In response to the Sad facial expression, the cognitive functions of attention and impulsivity were associated with the participants’ facial affect ratings (Table 2). Controlling for psychological status, the Sad facial expression could be responded to as anger or fear emotions in the current results. The participants could interpret the images depicting Sad as Angry and Fear. Conclusively, controlling for psychological status, fearful and sad facial expressions could be interpreted as other emotions.

Fitted rating scores of facial emotion expression images

Among the neutral facial expression images, those depicting Neutral 11 had the lowest fitted rating scores, while Neutral 1 had the highest fitted rating scores in the Angry, Fear, and Sad ratings. Among the facial expression images depicting anger, the image depicting Angry 13 had the highest fitted rating score, and Angry 6 had the lowest fitted rating score in the Angry group. Among the images depicting fear, that of Fear 18 had the highest fitted rating score, and Fear 7 had the lowest fitted rating score in the Fear group. Among the images depicting sad facial expressions, Sad 2 had the highest fitted rating score, and Sad 11 had the lowest fitted rating score in the Sad group (Table 3).


In the present study, participants’ emotional mood and anxiety were not linked to the rating of facial emotional expressions. This differs from the results of previous studies [1,2,14]. Many studies have suggested that patients with depression and anxiety tend to gravitate toward depressive or anxious facial emotional expressions [1,2,14]. In a longitudinal study on recognition thresholds, Mei et al. [36] reported that individuals with subthreshold depression exhibited increased perceptual sensitivity toward sad expressions and was associated with participants’ current depressive states. Our study differs from previous studies in that we recruited healthy subjects after screening for psychiatric diseases. Previous studies recruited patients with depression, anxiety disorders, and ADHD. The emotional status of aggression could have affected the participants’ ratings of fearful expressions in the current study and was consistent with that of a previous study. Acland et al. [15] declared that negative emotions, including sadness and fear, were concurrent with an aggressive emotional status in healthy children.
The cognitive function of the participants was significantly correlated with their interpretation of the facial affects. Attention, in particular, was correlated with affect ratings. Attention and aggression levels may have affected the ratings of fearful facial expressions in the present study. Attention and impulsivity may have affected ratings of sad facial expressions.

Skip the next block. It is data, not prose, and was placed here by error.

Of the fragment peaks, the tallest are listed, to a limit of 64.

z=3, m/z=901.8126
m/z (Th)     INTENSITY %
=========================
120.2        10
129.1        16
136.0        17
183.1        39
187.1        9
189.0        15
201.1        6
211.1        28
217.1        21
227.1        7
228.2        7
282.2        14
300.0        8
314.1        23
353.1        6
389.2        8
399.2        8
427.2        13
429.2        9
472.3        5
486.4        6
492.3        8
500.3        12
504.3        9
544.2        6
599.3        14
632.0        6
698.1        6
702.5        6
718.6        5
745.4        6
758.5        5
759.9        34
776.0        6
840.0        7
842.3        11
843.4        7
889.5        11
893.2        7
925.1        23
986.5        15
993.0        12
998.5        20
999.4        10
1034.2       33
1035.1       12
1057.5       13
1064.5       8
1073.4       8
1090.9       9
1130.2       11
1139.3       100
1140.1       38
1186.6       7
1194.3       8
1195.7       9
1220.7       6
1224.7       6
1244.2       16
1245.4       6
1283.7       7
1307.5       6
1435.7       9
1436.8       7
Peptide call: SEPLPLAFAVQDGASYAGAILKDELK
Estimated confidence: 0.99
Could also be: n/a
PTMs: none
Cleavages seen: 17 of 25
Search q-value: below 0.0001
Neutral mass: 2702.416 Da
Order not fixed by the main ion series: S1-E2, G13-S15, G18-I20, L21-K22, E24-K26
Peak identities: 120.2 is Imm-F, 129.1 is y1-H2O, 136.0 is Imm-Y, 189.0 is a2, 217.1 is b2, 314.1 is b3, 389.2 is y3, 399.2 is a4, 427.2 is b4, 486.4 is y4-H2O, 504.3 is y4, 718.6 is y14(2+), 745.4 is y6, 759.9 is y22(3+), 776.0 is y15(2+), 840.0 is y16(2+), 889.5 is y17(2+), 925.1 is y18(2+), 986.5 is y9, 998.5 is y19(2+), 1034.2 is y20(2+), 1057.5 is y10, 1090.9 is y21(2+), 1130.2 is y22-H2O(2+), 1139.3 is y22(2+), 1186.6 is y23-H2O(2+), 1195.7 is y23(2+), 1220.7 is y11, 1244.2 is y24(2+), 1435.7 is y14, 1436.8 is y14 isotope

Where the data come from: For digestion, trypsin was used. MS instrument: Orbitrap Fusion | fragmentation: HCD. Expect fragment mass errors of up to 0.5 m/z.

These results are in line with those of previous studies on the correlation between facial expression and attention [37,38]. The attention mechanism is thought to play a crucial role in human emotion perception, including feature extraction and artifact removal [39]. The saliency and meaning of facial emotional expressions can facilitate conscious perception in healthy subjects [40].
Additionally, the emotional and motivational value of social signals derived from facial expressions may be associated with the attention system [41]. Faces were thought to be regarded as special objects containing social significance, such as innate salience [42]. In the competition of several facial emotional expressions, fearful expressions with a sensory advantage were most salient to human vision [6]. Bertini and Làdavas [43] suggested that fear-related signals should be prioritized in the visual system. In a previous systematic review, fear was the facial expression that patients with ADHD were least likely to recognize [44]. Pessoa et al. [13] stated that fear facial expressions would be more salient to human vision than are other facial expressions.
The core deficits of facial expression recognition in ADHD might be caused by a failure to correctly interpret affects due to inattention or impulsivity [37]. Deficits in sustained attention and inhibition in ADHD are thought to dysregulate emotional facial perception processing [45]. In fact, aggression and impulsivity were associated with Fear and Sad facial expressions in the present study. In a review of emotional dysregulation in ADHD, van Stralen [46] stated that executive function deficits may be associated with inappropriate internalized (sadness) or externalized (aggression) emotional responses.
However, whether abnormal executive function in subjects with ADHD can cause deficits in emotional recognition remains controversial [47]. Petroni et al. [48] suggested that these two capabilities may be separate from each other at the clinical level; however, they are linked at the neural level.
In the present study, participants were more likely to interpret facial expressions as emotions that they had previously felt. However, images depicting Fear could be rated as Angry or Sad while pictures depicting a Sad facial expression could be rated as Angry or Fear. By controlling emotional status and cognitive function, healthy individuals can misinterpret facial expressions as other emotions. Shioiro et al. [49] reported the misinterpretation of emotional facial recognition: sad and anger were misinterpreted as disgust, and fear was misinterpreted as surprise. Usually, misinterpretation of facial expressions has been reported to be associated with cultural background and emotional intensity [17]. However, the present study suggests that significant misinterpretation of facial expressions could occur in the condition of the same cultural background and intensity. Based on these results, we suggest that researchers consider the participants’ psychological status, including emotional status and cognitive functions, as well as their misinterpretation of facial expressions.